23 March 2018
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Govt sought AGC's advice on parliamentary privilege

Straits Times
13 Mar 2018
Joanna Seow

The Government had sought legal advice on whether Workers' Party chairman Sylvia Lim had breached parliamentary privilege, before Leader of the House Grace Fu officially asked her to withdraw her statement and apologise last Tuesday.

In response to queries from The Sunday Times, Ms Fu's spokesman said the Government had consulted the Attorney-General's Chambers (AGC).

She did not say what advice the AGC gave, but added: "Ms Lim was in breach because she should have known that her allegations were untrue, and because of her refusal to withdraw the allegations even after the facts were clarified."

Ms Lim had said on March 1 that she suspected the Government had intended to introduce a goods and services tax hike immediately, but backed down after "test balloons" it floated got a negative response. Several ministers and office-holders then clarified the facts both in and out of the House, but Ms Lim refused to withdraw her statements.

The spokesman said: "The Government seeks the advice of AGC as and when it requires the advice. This is not the first time it has sought advice of AGC on such matters."

Still, Singapore Management University law don Eugene Tan said it is a rare move for the Government to consult the AGC on the matter of how Parliament regulates its affairs and on the conduct of MPs. It suggests that the Government wanted to have the force of the law on its side, so its actions will not be seen as "a political hack job but something grounded in the law", he said.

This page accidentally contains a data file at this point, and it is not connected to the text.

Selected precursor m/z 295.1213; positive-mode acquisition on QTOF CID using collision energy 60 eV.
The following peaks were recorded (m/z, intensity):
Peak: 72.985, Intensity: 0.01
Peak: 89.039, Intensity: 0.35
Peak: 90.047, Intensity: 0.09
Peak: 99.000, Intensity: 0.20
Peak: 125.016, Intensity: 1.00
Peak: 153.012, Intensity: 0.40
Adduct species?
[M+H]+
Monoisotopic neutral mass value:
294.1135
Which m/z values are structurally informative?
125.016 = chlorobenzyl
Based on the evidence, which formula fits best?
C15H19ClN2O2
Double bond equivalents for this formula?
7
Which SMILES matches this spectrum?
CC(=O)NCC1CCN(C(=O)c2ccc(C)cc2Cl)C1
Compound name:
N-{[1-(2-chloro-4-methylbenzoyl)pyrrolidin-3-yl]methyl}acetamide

He added that though "having the AGC's advice gives the Government a stronger footing in the matter", it is ultimately something for Parliament to decide as parliamentary debates also involve a political dimension and breach of parliamentary privilege may not be purely a legal question.

MPs enjoy parliamentary privilege, which means they cannot be sued for what they say in the House. But Ms Fu said in Parliament that it was an abuse of privilege for MPs to knowingly maintain allegations that have been shown to have no factual basis.

The spokesman said the Government had decided that if Ms Lim refused to withdraw her allegations and apologise to the House, Ms Fu would put her - and the rest of the House - on notice.

Last Thursday, Ms Lim said she accepted her suspicion may not be correct, but did not withdraw her statement or apologise.

In response, Ms Fu warned that if Ms Lim repeats such "dishonourable conduct", she would refer the matter to the Committee of Privileges, which can mete out punishments from scoldings to jail time.

Joanna Seow

Source: Straits Times © Singapore Press Holdings Ltd. Permission required for reproduction.